2012
07.27

## How many url’s can you shorten?

I mentioned in the last post that I’ve been doing a programming project for a few months.  One of the things that we found necessary was url shortening.  You know, that’s where you take a web address that looks like this:

http://www.slate.com/articles/sports/fivering_circus/2012/07/london_olympics_viewers_guide_slate_s_day_by_day_cheat_sheet_for_the_2012_games_.html

and turns it into something that looks like:

http://sobr.org/aF

This is beneficial for services like Twitter, that have limited content space. You start with “/0″, then go to “/1″, “/2″ and so on until you get to “/Z”. Then you flip to “/00″, “/01″, “/02″ and so on. When you get to “/ZZ”, you flip to “/000″. You get the idea.

Anyway, I started thinking about it today and wondering how many possible url’s we will be able to shorten with that scheme.

We use this character set:  0-9, a-z, A-Z, for a total of 62 possible characters. So, the math is 62 ^ x, where x is the number of character spaces in the shortened url.

Here’s the result:

1 chars: 62
2 chars: 3844
3 chars: 238328
4 chars: 14776336
5 chars: 916132832
6 chars: 56800235584
7 chars: 3521614606208
8 chars: 2.183401055849E+14
9 chars: 1.3537086546264E+16

So, by the time we get through 6 characters (http://sobr.org/ZZZZZZ), we would have shortened a total of 57,731,387,490. I’d say 57 billion url’s is probably gonna last me the rest of my life.

Here’s the php script that runs the calculation:

``````
\$charset = '0123456789abcdefghijklmnopqrstuvwxyzABCDEFGHIJKLMNOPQRSTUVWXYZ';
\$charcnt = strlen(\$charset);

for( \$i = 1; \$i < 10 ; \$i++ ) {
echo "\$i chars: ".pow(\$charcnt, \$i)".\n";
}
``````

2012
07.10

## Feed aggregator programming travails, part 1 (rssCloud).

**I know most of my blog readers are not programmers, but this type of thing still might be interesting in a theoretical way.

I’ve been writing a news feed aggregator as a side-project for a few months now and I’d like to share some of what I’ve learned. In particular, the most recent change that I made was implementing support for the rssCloud protocol. This protocol has been around for a long time, and it’s purpose is very simple: provide a way for apps that generate rss feeds to “ping” the readers of their feeds when the feeds add new items. Think of it as paleo-twitter. If you write aggregator code, you should definitely implement it. It makes the web a better place.

While the concept is simple, the implementation ended up being quite a chore. This was mostly because my aggregator is running on an Amazon Ec2 micro-instance (600MB of ram, 8GB hard drive, 1 cpu core). That’s a very limited environment when you’re already running a MySQL database and a copy of Apache. The system currently has close to 700 feeds in it, of which roughly 250 have a cloud tag. When you drop in the potential for 250 people to “ping” you at any given moment, you have to be able to handle that without crashing. But, no matter how you slice it, a micro-instance can’t handle that. It was this issue that took most of the planning.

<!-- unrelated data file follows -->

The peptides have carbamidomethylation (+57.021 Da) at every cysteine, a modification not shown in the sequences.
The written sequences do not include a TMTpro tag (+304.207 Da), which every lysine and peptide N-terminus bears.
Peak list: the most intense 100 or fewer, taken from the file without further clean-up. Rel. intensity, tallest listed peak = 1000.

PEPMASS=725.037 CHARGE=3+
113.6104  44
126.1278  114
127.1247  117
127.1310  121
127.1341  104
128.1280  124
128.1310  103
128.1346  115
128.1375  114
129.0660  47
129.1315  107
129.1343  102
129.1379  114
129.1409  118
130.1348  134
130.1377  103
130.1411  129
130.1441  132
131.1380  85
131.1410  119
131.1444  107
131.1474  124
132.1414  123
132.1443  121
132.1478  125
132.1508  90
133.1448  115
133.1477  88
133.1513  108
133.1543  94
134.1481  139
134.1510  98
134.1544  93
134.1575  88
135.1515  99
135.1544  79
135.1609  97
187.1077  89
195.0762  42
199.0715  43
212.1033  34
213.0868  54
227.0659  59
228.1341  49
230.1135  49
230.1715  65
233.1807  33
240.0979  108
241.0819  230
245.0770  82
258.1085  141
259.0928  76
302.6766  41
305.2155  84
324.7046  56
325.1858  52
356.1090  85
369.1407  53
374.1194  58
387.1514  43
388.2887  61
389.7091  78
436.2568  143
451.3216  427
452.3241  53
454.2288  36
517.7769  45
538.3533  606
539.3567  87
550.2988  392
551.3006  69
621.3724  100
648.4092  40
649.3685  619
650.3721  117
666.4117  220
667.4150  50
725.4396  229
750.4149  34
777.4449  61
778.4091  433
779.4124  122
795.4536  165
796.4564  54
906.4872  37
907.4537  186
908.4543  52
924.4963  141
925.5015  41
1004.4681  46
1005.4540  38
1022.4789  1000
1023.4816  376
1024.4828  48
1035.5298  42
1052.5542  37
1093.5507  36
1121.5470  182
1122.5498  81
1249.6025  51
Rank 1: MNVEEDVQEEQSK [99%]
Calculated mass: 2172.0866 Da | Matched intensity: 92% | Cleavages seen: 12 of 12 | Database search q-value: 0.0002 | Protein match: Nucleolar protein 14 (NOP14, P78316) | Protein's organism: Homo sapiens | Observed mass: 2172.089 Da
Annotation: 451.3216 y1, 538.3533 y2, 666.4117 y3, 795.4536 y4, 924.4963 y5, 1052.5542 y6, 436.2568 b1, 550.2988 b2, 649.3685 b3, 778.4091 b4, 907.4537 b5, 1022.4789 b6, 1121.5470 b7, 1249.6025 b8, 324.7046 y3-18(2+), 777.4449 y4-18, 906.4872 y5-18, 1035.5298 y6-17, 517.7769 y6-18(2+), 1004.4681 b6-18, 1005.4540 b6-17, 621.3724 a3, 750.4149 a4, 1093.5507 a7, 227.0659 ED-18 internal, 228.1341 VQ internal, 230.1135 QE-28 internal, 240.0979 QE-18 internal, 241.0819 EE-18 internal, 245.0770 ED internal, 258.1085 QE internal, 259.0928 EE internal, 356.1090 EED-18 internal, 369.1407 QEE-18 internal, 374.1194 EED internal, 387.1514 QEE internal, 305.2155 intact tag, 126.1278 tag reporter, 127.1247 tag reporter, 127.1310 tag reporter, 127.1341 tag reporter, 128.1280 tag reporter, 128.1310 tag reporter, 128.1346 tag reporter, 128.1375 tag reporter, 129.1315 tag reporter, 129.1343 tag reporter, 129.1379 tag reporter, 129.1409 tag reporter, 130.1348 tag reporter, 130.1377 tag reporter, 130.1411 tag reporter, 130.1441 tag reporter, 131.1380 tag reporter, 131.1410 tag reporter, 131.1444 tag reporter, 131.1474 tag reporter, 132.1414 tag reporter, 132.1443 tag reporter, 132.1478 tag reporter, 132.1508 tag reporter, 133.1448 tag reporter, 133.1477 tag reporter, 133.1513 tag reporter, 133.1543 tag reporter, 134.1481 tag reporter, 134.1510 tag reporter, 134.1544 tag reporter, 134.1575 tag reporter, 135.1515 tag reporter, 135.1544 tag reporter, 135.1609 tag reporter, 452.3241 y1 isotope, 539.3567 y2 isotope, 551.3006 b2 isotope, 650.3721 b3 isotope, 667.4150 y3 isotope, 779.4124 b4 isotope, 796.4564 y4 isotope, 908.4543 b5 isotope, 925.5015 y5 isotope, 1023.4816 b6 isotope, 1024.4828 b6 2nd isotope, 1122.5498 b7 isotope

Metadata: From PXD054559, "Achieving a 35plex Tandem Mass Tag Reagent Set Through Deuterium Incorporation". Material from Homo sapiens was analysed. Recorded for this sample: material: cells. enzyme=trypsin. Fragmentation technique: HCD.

What was needed was to spread the incoming traffic out as wide as possible, and also keep ping subscriptions to only the minimum needed to satisfy users. I think I mostly achieved that, although time will tell.

So, here’s the high points of the implementation as it’s running now:

1. Only subscribe to cloud pings for feeds that have been updated within the last 14 days. There’s no reason to keep re-registering every day for instant updates to feeds that rarely update. Once the feed updates, we’ll subscribe to it again.
2. Only subscribe to cloud pings for feeds that have a subscriber count greater than zero.
3. The cgi handler for incoming pings simply flags the feed as “updated” in the feed table. No other processing is done during a ping.
4. A scanner runs once per minute in a cron job and grabs fresh content for any feeds marked with the “updated” flag. It then un-flags the feeds it updated. We use locking to make sure the scanner doesn’t run twice over top of itself.
5. A feed’s cloud ping subscription is renewed only if the “last rsscloud reg time” is greater than 20 hours.
6. Renewals are randomized within a four hour window to ensure that we don’t have a large batch of incoming subscription challenges all at once.

All of this means that incoming pings are effectively queued and then handled the next time the scanner gets a chance, which is normally once per minute. In this context I consider a one minute ping time to be more than acceptable. It might not be as fast as something like the twitter API, but it’s pretty darn close.

I’ll post more as I learn more. And this isn’t meant to be a how-to. It’s just a log of what I’m learning and think might be of value to others wanting to write an aggregator.